Thursday, June 23, 2011


   Every year it seems some organization or church group is on television protesting the observance of Halloween as evil or trying to replace it with some type of non-threatening, innocuous fall festival. These people seem genuinely concerned about all the Satan worship, ghouls, demon activity and the general evil theme of the holiday. While it's true that many modern Halloween practices and activities tend to run on the slightly evil side, the origins of Halloween are much less disturbing. To help sort out the truth from the Hollywood-generated, pseudo-Halloween reality of axe-wielding killers and virgin sacrifices, I've pulled together a brief history lesson and clarification of some common Halloween misconceptions. So lock your doors, light a candle and let's get started.

Satan, Witches, Candy and Other Halloween Misconceptions: Misconception #1
- Halloween is all about worshiping Satan

   Dating back more than 2,000 years, long before the influence of Christianity, the Celts observed Samhain (pronounced "Sow-en") during the evening of October 31st. Occurring on the eve of the Celtic New Year, Samhain represented a time when ghosts of the departed were allowed to roam the world harassing relatives, ruining crops and making general mischief. During this evening, Celtic priests (a.k.a the Druids) built great bonfires where people could offer sacrifices of crops or animals to honor the Druid deities. Some sources say that they may have worn animal heads or masks during the ceremony as an additional tribute.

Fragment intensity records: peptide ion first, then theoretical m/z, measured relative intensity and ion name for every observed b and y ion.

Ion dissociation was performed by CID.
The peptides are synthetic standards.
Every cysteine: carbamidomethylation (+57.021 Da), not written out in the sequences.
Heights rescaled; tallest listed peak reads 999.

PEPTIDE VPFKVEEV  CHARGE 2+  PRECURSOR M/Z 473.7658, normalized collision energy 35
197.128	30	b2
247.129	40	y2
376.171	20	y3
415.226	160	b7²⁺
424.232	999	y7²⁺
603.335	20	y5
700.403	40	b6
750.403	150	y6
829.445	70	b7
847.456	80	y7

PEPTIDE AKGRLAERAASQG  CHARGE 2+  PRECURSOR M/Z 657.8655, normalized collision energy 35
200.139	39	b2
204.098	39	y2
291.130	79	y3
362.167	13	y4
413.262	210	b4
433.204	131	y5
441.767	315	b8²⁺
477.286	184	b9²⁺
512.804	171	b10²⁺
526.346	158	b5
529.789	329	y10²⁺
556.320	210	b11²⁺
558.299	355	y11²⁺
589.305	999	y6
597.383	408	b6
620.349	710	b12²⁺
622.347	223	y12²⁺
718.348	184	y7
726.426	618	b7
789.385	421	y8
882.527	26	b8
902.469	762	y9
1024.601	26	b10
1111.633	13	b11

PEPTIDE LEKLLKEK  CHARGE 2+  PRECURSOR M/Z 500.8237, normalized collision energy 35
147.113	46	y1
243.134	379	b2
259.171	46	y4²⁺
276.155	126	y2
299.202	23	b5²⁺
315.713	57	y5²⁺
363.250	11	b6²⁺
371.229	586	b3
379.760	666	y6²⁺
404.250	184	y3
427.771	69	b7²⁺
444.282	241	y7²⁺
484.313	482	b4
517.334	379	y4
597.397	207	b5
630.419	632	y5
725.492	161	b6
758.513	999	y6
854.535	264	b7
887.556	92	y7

During a four hundred year period of Roman rule, beginning in about 43 C.E., the Celtic holiday of Samhain was merged with two Roman festivals. Feralia was observed in late-October to commemorate the passing of the dead and a second festival was devoted to honoring Pomona, the goddess of fruits and trees. During this period, Samhain was still observed by many Celts.

   With the emergence of Christianity in northern Europe during the 7th century, the church decided that the pagan holiday of Samhain could not continue. In an attempt to erase Samhain, Pope Boniface IV declared November 1st as All Saints Day; a time to honor saints and martyrs. The general historical consensus is that the Pope was trying to replace Samhain with a church-approved holiday. This new celebration was referred to as All Hallowmas, taken from its proper Middle English name Alholowmesse. Not quite ready to give up their ancient holiday, the Celts simply continued to observe Samhain on the eve of Alholowmesse, which came to be known as Alholowmesse Eve and much later Halloween.
     In a second attempt to eliminate Samhain during the 11th century, the church declared November 2nd as All Souls Day which honored the departed. Celebrated with bonfires and costumes, All Souls Day bore a striking resemblance to the Celtic Samhain and inadvertently created a three-day celebration which was referred to as Hallowmas.
   What does all of this history teach us? Halloween seems to have evolved from an ancient Pagan holiday which had nothing to do with Satan.

Satan, Witches, Candy and Other Halloween Misconceptions: Misconception #2
 - Pagans worship Satan.